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Патент USA US2405830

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Patented Aug. 13, 1946
2,405,830
UNITED STATES PATENT OFFICE '
2,405,830
PROCESS OF RECOVERING PEANUT
PRO TEIN
George W. Irving, Jr., Arthur L. Merri?eld, Ray
mond S. Burnett, and Edwin D. Parker, New
Orleans, La., assignors to the United States of
America, as represented by Claude R. Wickard,
Secretary of Agriculture, and his successors in
office
No Drawing. Application July 19, 1944,
Serial No. 545,652
1 Claim. (01. 260-112)
‘i
(‘Granted under the act of March 3, 1883, as
amended April 30, 1928; 370 0. G. 757)
This application is made under the act of
March 3, 1883, as amended by the act of April 30,
1928, and the invention herein described, if 1‘
patented, may be manufactured and used by or
for the Government of the United States of
America for governmental purposes without the
payment to us of any royalty thereon.
-
2
and clarity to be extruded through the small
openings of a spinnerette and be precipitated im_
mediately to yield separate ?laments which do not
cohere and which have high tensile strength,
?exibility and water resistance. For these rea
sons, the whole protein, as it is prepared from
peanut meal by the methods used heretofore,
This invention relates to protein fractions, and
must be treated subsequent to its isolation to
in partcular to the production of different protein
modify it'in such a manner as to produce in the
fractions from peanut meal by adjusting the pH 10 protein the physical and chemical characteristics
of an aqueous extract of proteins obtained from
desired for each speci?c application or use.
substantially oil-free peanut meal to speci?c
According to the present invention, however,
values in succession and removing the protein
peanut protein fractions as isolated are produced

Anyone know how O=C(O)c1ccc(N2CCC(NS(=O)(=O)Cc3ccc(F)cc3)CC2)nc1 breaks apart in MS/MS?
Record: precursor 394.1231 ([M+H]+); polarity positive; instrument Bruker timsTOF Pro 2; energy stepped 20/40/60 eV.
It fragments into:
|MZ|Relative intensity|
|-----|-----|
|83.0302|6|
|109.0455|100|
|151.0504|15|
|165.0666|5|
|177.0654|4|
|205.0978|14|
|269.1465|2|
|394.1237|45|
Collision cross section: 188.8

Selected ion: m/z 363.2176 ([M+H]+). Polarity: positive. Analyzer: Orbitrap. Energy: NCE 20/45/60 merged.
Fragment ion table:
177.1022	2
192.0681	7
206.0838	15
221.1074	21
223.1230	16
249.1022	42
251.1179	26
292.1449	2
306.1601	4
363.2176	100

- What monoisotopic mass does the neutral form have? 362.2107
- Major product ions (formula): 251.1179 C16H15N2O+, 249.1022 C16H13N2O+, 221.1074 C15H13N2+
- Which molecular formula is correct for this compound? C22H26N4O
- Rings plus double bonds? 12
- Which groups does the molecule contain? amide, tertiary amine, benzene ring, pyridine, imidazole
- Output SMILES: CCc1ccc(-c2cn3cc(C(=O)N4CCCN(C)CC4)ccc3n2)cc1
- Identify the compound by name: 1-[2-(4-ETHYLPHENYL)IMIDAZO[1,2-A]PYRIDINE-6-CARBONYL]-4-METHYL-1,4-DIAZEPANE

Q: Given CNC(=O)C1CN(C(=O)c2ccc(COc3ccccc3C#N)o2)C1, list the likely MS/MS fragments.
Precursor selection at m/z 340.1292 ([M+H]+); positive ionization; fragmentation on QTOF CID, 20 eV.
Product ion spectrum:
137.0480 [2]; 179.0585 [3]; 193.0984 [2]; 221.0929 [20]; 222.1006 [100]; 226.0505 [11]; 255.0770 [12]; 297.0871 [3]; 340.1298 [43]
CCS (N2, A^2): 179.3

fractions thus precipitated at each pH value.
which have inherent physical and chemical
The invention has among its objects the obtain
properties which make possible their direct
ing of protein fractions having widely different
utilization in the production of speci?c products
physical and chemical characteristics, and in
without further modi?cation or treatment.
particular to obtaining of a protein of light color
In practicing the process in general, the pro
irrespective of the fact that the protein meal used
tein is ?rst extracted from peanut meal by means
includes the testa, and such other objects as will
of Water to which sufficient sodium hydroxide or
be made apparent from the following description 20 other alkali is added to give a pH value in the
and claim.
'
resulting suspension of approximately 7.0. This
Peanut meal is the material remaining after
pH value may be varied somewhat, since equally
the substantial portion of oil has been extracted
good yields can'be obtained over the range of
from the peanut kernel and accompanying skin 25 6.8 to 7.2. However, less color from the testa is
or testa. It usually contains approximately 8
extracted at values of 7.0 or below, and conse
percent moisture and 50 percent protein. The
quently suspensions having values of 7.0 or
peanut protein contained in the meal consists of
slightly lower are preferred. The clear, protein
several components two of which are presumably
containing aqueous extract may then be separated
globulins, which together comprise approximately 30 from the insoluble residue by centrifuging or ‘
90 percent of the total protein.
?ltering and the extracted residue similarly re
It is known that the total protein of peanut
extracted successive times to remove remaining
meal can be extracted by means of alkaline
protein. In this manner, efrlcient removal of the
aqueous solutions, and that practically all of the
protein can be accomplished using a meal to
extracted protein can be precipitated by adding 35 solvent ratio as low as 1:3 in the original ex
acid to the extract until the pH of the resulting
traction and in each of the subsequent washes.
suspension is approximately 4.5, the minimum
More dilute suspensions (meal to solvent ratios
solubility point of the major protein constituents.
of 1:5 or 1:10) can be employed with equal or
The protein thus obtained can be modified by
even greater e?iciency of extraction, but since
suitable subsequent treatment for use in the pro 40 more satisfactory fractionation of the protein, as
duction of adhesives, sizes, paper coatings, cold
subsequently described, can be accomplished in
water paints, ?lms, ?bers, and so forth.
more concentrated solutions, a meal to solvent
For each of the above-named uses, a protein
ratio of 1:3 is preferred for the preliminary ex
preparation of different characteristics is re
tr'actions.
quired. In certain adhesives, for example, the
To fractionate and remove the proteins from